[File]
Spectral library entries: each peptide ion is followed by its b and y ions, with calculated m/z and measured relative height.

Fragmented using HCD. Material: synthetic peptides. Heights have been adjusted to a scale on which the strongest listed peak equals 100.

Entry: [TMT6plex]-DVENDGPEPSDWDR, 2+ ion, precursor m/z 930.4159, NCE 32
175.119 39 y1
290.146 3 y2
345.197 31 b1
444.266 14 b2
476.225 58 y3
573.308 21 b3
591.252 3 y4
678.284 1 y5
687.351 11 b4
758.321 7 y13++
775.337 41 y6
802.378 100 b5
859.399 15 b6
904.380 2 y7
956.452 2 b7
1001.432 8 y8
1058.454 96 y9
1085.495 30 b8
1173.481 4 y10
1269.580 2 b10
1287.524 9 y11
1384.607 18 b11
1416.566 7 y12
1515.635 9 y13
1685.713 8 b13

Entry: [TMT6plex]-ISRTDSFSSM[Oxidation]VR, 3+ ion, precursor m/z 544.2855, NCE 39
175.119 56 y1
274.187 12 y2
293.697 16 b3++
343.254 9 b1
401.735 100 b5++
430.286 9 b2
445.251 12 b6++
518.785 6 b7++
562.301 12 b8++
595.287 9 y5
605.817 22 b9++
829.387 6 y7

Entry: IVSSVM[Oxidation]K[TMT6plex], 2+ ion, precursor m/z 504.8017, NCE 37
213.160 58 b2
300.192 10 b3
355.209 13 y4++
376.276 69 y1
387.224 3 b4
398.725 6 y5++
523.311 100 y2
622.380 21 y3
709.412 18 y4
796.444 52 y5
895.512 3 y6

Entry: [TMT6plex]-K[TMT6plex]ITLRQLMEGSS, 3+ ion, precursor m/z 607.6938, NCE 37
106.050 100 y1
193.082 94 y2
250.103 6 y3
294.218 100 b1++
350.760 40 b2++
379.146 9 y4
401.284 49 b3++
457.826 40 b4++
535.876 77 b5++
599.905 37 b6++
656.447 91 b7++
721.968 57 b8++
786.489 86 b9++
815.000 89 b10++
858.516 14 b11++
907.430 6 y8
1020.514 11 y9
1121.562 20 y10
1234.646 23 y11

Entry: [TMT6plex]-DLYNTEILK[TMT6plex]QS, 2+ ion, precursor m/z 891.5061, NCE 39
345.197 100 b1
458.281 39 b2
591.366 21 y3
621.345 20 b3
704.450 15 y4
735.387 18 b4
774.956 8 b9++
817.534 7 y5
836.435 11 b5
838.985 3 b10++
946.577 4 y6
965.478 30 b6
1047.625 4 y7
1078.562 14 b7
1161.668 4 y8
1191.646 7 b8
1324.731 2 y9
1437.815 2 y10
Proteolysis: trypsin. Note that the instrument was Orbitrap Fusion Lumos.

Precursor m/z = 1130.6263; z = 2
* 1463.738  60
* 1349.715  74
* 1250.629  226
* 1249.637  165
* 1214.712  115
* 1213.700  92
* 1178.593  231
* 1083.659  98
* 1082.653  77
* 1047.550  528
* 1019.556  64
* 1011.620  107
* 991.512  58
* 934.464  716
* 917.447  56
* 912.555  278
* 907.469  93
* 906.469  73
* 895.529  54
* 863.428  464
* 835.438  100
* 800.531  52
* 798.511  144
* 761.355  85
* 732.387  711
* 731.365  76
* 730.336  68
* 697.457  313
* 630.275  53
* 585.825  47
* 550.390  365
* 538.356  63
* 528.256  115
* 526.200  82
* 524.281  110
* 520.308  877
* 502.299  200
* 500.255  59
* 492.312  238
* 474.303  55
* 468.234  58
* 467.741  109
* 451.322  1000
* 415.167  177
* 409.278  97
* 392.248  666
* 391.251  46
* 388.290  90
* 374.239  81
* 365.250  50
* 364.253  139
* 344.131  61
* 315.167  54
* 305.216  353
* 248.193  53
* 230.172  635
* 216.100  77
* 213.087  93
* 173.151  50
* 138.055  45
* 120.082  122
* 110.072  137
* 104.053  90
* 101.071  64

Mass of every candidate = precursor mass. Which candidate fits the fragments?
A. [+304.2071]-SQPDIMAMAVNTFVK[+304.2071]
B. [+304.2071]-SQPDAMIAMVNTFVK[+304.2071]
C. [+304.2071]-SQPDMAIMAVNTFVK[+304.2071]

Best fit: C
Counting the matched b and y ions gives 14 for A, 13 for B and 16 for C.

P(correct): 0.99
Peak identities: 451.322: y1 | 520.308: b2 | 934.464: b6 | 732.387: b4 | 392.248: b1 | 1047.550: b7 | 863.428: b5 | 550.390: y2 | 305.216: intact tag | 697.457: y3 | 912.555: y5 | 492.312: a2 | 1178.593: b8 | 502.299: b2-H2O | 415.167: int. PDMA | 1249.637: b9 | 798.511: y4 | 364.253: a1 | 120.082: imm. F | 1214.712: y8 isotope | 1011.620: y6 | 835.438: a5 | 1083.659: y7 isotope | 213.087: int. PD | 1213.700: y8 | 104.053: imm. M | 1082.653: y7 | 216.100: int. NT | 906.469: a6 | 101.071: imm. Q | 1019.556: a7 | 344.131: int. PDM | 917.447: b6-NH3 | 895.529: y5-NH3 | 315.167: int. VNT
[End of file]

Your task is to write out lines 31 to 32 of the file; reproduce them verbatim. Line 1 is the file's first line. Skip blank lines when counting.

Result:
274.187 12 y2
293.697 16 b3++